Just an hour from Cape Town, Wellington is one of the Western Cape’s youngest wine districts and makes for a relaxed weekend break.
A historic town, Wellington is packed with beautiful Cape Dutch houses and surrounded by orchards, wine estates and olive groves. Enclosed by the Groenberg, Limietberg, Hawequas, and Sneeukop mountains, the town really is a picturesque base from which to explore the area. A weekend in this little wineland town might include exploring the mountains on foot or by bike, simply soaking up the local flavours in sweet coffee shops or sampling the region’s broad range of wines and artisanal spirits.
Stretch your legs
Thanks to the beautiful setting, visitors to Wellington can enjoy a wide range of outdoor activities — there are a number of walking and hiking trails in the area, including the 36-kilometre Doolhof River Walk, and various routes in the Bainskloof and Limietberg Nature Reserve. There’s also the Wellington Wine Walk — a three or four-day hiking trail that stretches along the foothills of the Hawequas mountains and through olive groves, vineyards and fields of buchu.
Mountain bikers will enjoy the trail at Welvanpas Family Vineyard, which winds through orchards, vineyards, and fynbos before heading up into the Groenberg mountains and down towards the Kromme River and through a natural forest.
Fill your belly
In a pretty, old house in town, the Perfect Place is a great spot for coffee and cake, breakfast, or a light lunch. To start your day the right way, go for the pap and boerewors; Grandma’s oats soaked in buttermilk and whiskey and served with roasted nuts, cinnamon and honey; or corn and coriander fritters with fresh tomato chutney, spinach, bacon and poached eggs. For something sweet (and indulgent), try their milk tart spring rolls; or a pancake topped with nougat, cream caramel, pecan nuts, and ice cream.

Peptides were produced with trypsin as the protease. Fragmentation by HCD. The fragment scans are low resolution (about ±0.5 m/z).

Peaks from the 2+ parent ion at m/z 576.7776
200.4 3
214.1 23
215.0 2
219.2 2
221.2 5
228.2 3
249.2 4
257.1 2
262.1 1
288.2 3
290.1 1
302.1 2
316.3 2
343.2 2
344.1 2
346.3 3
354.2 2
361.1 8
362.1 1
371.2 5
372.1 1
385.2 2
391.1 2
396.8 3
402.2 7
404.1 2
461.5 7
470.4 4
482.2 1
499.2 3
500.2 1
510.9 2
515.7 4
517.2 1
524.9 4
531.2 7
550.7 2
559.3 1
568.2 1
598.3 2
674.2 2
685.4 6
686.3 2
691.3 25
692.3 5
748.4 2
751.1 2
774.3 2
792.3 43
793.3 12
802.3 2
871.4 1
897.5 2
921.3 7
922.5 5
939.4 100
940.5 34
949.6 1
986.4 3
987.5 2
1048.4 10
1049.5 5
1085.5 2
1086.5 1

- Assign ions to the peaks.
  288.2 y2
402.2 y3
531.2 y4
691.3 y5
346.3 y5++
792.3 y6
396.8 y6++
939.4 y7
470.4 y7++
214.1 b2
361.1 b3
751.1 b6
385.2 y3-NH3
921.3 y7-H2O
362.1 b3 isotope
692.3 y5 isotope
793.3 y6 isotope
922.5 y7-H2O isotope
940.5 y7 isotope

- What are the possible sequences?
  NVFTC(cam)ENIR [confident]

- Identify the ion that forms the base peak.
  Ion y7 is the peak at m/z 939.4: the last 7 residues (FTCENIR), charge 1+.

A little out of town, on the Dunstone Estate, is The Stone Kitchen Bistro, which serves up classic, home-cooked meals. With a focus on fresh, local, sustainable and seasonal ingredients, the menu offers up options like slow braised and grilled pork ribs; vineyard platters of cold meats, cheeses, homemade chutney, preserves, fruits, and local olives; and vegan-friendly wrap boards packed with produce from the kitchen garden. The wine farm is best known for its Shiraz, so be sure to give it a try.
Sample the local produce
Perhaps lesser known than some of the surrounding wine districts, Wellington has a small, but impressive wine route, which makes for a fun day out. Diemersfontein Wines has a cosy tasting room where guests are invited to taste the full range of wines, including the Diemersfontein Original range, the flagship Carpe Diem range, and the Thokozani range. The estate also includes a guesthouse, a beauty spa, and horse trails. Some other favourites include Doolhof Wine Estate, which produces two white varietals and a number of reds and offers tastings in a renovated wagon house; and Bosman Family Vineyards, whose tasting room was originally part of a 260-year-old cellar.
If wine is not your thing, consider exploring the Wellington Brandy Route, which includes De Compagnie; Nabygelegen Private Cellar; Napier Vineyards; Oude Wellington; and Upland Organic Estate. The Oude Wellington distillery forms part of their quaint restaurant, which is inside a Cape Dutch-style barn dating back to 1795. The menu boasts a range of comfort food, like Cape Malay chicken curry served with geelrys and sambals; parsley and mustard crusted rack of lamb with garlic confit; and cracked black pepper fillet of beef with avocado and shoestring potatoes.
Wellington is also home to James Sedgwick, Africa’s only commercial whisky distillery. The distillery offers tastings, food pairings and tours where guests are able to see how the whiskies are crafted.